Dr Alan Brown – Harvard Medical School

26/09/2023 12:00 pm - 26/09/2023 1:00 pm

WEHI Special Structural Biology Seminar hosted by Dr Shabih Shakeel

Dr Alan Brown
Associate Professor of Biological Chemistry and Molecular Pharmacology at Harvard Medical School


Modeling the machine responsible for ciliary motility in atomic detail


Online via Microsoft Teams only

Join via TEAMS

Including Q&A session


Motile cilia are responsible for the movement of many unicellular organisms, and in the human body, for the swimming of sperm cells and the movement of liquids, such as mucus and cerebrospinal fluid. Defective ciliary motility can lead to male infertility and a rare genetic disorder called primary ciliary dyskinesia (PCD), where impaired mucociliary clearance leads to progressive respiratory failure. Ciliary motility is generated by the axoneme, a molecular machine so large it occupies almost the entire volume of each cilium. Each axoneme consists of geometrically complex arrangement of microtubules, ATP-powered dynein motors, and their mechanoregulatory complexes. The size and complexity of the axoneme has long impeded an atomic model, hindering efforts to understand how all the components are integrated together to orchestrate the beating of a cilium. Here, I will describe how we exploited recent advances in cryo-electron microscopy (cryo-EM) and artificial intelligence (AI)-enabled structure prediction to determine the 96-nm modular repeats of axonemes from Chlamydomonas reinhardtii flagella and human respiratory cilia. Our atomic models provide insights into the conservation and specialization of axonemes, the interconnectivity between dyneins and their regulators, and the mechanisms that maintain axonemal periodicity and regulate motility. Cryo-EM structures of respiratory cilia doublet microtubules from organoids derived from individuals with PCD reveal how the loss of individual docking factors can selectively eliminate periodically repeating structures, and provide a roadmap for the future of personalized structural biology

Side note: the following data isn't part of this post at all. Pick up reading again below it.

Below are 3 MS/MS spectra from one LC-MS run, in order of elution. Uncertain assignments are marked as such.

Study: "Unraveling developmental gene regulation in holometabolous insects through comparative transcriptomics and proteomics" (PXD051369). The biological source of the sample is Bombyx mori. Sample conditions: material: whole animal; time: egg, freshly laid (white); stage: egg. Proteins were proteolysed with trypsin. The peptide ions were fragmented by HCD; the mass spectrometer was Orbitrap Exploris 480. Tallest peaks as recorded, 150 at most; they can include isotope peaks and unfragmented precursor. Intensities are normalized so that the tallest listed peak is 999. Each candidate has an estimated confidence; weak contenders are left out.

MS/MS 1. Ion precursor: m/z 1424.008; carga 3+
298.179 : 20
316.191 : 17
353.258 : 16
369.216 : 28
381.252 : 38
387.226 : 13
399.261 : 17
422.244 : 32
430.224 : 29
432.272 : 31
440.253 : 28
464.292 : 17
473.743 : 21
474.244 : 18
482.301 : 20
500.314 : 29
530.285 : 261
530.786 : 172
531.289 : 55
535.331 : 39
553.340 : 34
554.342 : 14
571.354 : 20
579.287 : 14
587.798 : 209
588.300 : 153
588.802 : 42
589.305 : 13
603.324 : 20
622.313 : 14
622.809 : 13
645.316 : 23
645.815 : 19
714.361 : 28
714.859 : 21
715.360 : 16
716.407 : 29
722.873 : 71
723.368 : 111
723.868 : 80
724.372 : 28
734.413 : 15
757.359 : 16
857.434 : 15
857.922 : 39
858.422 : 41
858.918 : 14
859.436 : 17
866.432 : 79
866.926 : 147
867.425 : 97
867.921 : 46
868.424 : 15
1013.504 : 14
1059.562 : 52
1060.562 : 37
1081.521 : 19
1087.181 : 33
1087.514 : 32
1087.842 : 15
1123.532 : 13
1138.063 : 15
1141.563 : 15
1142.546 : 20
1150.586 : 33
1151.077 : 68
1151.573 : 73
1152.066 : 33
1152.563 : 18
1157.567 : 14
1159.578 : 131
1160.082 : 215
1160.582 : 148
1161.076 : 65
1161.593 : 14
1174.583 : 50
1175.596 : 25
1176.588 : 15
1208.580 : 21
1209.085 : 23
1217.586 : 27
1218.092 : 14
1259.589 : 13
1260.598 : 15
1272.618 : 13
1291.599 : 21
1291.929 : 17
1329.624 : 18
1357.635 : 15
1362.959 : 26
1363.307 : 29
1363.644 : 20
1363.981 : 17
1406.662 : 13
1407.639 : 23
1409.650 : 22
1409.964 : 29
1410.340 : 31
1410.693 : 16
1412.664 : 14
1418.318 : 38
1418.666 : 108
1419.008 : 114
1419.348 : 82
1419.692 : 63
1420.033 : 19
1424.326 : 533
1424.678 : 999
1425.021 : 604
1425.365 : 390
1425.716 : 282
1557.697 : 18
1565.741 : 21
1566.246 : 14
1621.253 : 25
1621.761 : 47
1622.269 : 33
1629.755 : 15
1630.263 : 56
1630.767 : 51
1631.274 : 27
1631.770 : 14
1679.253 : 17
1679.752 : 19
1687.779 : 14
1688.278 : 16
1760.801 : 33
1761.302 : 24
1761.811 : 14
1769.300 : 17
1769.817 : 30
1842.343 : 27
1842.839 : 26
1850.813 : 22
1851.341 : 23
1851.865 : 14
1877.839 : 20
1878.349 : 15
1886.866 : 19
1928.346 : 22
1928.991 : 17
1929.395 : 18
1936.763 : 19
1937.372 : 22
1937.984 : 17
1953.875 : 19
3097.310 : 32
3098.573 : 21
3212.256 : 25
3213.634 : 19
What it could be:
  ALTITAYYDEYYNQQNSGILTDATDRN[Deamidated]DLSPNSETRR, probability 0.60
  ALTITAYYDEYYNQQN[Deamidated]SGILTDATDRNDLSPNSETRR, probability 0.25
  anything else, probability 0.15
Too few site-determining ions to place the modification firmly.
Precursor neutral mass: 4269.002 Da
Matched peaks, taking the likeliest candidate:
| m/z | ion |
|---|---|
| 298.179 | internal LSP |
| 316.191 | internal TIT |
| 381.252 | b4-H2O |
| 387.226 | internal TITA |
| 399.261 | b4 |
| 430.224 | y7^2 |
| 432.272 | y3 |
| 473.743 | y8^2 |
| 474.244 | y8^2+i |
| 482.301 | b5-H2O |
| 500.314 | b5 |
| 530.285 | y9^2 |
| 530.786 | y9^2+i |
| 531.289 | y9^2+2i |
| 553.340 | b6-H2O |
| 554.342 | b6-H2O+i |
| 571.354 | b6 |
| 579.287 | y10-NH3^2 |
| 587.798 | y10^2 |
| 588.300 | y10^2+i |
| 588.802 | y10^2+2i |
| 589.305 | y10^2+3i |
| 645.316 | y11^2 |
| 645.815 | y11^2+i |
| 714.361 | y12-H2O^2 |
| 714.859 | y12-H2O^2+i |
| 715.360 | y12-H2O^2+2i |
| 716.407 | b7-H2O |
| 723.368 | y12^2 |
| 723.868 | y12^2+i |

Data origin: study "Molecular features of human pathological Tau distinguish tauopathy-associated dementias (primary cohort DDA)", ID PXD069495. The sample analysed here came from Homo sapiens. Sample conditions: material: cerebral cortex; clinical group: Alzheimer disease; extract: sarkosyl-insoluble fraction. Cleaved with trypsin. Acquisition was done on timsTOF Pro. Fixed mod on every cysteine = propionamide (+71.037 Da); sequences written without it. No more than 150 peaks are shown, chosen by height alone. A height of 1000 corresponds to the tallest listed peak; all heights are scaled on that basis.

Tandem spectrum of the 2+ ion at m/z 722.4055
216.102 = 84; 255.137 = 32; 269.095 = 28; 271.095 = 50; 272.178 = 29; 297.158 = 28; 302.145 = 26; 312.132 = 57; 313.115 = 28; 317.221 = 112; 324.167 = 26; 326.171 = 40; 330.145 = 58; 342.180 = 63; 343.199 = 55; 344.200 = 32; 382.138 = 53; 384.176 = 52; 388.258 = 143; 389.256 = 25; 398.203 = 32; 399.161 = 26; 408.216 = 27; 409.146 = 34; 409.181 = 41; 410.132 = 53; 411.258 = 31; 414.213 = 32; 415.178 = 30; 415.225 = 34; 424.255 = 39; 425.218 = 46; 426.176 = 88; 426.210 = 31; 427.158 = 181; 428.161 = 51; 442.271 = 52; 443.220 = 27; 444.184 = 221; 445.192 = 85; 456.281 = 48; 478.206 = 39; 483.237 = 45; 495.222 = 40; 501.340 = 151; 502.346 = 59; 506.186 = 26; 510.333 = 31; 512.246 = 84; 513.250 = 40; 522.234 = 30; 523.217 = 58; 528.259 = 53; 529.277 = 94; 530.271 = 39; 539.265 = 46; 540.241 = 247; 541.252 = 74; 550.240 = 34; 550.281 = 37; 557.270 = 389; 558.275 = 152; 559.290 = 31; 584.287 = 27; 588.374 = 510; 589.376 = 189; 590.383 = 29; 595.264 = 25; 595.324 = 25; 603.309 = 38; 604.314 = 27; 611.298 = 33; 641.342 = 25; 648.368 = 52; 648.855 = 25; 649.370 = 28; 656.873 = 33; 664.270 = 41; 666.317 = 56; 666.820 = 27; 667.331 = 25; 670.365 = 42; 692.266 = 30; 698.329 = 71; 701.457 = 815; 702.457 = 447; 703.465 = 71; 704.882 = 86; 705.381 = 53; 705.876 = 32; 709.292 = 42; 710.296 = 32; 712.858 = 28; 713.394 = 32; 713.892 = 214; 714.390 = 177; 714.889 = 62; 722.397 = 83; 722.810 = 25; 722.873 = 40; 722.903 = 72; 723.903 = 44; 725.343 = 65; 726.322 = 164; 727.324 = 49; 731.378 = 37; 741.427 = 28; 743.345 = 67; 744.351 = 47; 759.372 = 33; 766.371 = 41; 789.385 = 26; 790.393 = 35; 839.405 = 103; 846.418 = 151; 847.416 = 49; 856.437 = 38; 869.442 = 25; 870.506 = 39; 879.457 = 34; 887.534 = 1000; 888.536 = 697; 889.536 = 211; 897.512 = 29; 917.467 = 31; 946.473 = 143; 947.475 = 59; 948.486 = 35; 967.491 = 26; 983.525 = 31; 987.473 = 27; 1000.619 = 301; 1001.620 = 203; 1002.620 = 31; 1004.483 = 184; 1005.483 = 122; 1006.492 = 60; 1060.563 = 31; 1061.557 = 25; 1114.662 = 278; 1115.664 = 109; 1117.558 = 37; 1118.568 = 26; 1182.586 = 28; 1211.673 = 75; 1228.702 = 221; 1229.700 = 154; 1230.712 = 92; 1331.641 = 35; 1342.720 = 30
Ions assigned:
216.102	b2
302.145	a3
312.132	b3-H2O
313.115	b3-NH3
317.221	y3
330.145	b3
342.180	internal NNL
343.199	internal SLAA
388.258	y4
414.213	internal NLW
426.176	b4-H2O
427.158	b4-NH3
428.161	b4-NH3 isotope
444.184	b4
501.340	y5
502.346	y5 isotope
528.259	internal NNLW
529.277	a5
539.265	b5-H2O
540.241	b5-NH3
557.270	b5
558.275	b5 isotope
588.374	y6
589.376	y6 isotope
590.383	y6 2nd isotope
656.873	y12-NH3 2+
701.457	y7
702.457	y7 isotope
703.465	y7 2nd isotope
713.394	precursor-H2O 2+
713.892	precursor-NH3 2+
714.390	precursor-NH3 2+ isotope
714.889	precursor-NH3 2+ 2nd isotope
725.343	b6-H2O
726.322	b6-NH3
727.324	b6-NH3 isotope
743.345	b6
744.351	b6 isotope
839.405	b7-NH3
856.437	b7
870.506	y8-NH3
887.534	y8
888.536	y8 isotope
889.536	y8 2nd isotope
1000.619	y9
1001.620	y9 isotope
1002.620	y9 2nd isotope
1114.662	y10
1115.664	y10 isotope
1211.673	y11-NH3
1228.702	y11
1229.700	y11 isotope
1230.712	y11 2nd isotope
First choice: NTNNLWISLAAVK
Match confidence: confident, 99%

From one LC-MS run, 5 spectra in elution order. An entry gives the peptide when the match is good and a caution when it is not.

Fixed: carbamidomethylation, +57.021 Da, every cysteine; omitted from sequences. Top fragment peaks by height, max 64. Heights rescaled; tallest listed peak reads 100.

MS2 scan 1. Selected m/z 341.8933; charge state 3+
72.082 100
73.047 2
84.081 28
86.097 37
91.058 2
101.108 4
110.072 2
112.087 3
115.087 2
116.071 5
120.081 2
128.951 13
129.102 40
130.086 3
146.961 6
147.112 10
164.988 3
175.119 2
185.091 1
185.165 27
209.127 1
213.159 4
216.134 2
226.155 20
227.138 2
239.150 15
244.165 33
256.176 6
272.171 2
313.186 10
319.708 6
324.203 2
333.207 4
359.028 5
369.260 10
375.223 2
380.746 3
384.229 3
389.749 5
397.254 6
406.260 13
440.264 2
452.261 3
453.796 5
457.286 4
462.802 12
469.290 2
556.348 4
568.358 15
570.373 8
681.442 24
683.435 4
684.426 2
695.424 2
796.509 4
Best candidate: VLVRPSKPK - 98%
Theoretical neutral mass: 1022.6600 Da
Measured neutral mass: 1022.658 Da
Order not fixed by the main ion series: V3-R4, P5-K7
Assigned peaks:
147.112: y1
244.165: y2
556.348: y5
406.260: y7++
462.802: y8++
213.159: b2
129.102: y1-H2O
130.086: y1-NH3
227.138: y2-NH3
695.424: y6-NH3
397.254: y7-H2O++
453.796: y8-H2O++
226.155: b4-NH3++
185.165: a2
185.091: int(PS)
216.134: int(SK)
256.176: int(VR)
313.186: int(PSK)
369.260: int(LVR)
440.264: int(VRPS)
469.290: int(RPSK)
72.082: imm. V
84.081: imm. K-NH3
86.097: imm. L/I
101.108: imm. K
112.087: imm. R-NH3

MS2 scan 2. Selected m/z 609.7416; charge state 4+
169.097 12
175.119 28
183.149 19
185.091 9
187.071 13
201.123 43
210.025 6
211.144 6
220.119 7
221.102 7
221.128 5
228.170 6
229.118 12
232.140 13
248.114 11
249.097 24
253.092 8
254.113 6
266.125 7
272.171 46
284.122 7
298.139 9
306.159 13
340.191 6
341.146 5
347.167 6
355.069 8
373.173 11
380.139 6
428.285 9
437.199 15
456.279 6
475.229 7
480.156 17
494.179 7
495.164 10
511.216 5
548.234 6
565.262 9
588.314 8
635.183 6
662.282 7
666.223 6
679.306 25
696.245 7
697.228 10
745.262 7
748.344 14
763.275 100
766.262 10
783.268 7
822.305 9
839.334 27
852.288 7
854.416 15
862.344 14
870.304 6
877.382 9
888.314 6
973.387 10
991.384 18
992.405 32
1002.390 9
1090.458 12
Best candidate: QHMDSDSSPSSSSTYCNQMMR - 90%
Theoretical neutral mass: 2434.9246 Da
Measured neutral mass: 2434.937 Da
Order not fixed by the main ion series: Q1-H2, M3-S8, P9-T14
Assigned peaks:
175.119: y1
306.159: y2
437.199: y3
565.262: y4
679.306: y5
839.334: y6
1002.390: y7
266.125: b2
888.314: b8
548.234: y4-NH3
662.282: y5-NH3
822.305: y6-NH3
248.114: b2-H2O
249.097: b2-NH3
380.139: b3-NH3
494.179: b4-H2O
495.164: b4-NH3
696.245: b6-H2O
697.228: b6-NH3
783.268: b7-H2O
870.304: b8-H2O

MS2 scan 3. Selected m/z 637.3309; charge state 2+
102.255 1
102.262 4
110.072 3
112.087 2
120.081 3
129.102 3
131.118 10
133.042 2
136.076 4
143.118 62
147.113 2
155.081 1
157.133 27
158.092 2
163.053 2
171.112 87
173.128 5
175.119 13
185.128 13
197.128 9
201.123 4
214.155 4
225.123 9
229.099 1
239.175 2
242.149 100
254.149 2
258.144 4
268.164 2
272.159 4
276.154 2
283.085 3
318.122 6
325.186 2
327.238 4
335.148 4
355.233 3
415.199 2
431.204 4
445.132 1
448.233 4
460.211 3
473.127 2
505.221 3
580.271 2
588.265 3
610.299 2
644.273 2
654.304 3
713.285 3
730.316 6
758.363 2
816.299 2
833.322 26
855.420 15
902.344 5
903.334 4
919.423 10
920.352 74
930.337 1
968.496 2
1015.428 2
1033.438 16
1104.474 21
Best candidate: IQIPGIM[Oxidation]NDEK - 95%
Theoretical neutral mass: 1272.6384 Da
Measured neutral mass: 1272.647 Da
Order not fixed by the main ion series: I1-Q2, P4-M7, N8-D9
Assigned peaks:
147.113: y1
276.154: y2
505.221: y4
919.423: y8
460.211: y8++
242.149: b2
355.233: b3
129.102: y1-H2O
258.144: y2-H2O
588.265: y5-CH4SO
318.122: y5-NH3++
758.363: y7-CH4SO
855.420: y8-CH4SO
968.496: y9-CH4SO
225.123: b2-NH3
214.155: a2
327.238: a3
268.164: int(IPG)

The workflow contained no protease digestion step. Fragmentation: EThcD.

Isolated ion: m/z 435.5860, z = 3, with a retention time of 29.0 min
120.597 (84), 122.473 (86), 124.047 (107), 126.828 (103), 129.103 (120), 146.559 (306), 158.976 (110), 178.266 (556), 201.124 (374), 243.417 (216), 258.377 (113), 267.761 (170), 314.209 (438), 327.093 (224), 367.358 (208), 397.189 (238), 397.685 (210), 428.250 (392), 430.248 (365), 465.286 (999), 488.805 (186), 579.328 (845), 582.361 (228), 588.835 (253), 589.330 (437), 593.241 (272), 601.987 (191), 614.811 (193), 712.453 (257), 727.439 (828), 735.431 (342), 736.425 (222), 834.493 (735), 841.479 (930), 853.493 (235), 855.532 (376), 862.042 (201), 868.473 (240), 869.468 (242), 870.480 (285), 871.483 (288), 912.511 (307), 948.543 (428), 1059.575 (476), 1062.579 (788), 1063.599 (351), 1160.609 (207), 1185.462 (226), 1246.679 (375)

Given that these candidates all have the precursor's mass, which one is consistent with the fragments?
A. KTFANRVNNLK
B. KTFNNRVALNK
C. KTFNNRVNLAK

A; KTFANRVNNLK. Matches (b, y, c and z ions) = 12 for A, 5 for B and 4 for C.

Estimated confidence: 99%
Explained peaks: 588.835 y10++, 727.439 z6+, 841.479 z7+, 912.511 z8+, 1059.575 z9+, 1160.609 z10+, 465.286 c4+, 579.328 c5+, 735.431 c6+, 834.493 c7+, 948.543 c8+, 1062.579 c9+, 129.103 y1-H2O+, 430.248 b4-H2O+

Dr. Alan Brown is an Associate Professor of Biological Chemistry and Molecular Pharmacology at Harvard Medical School. Dr. Brown received his Ph.D. degree from the University of Cambridge in 2010 where he studied fibroblast growth factors by X-ray crystallography under Prof. Sir Tom L. Blundell. He then completed a short postdoc with Dr. Matthew K. Higgins (now Professor of Molecular Parasitology at the University of Oxford) while his laboratory was located at the University of Cambridge studying cerebral malaria. In 2012, he joined Dr. Venki Ramakrishnan’s group at the Medical Research Council Laboratory of Molecular Biology (MRC-LMB) as a Career Development Fellow to study ribosome structure and function by cryo-EM. Since 2017, Dr. Brown’s research has focused on understanding fundamental mechanisms related to ciliary biology.

All welcome!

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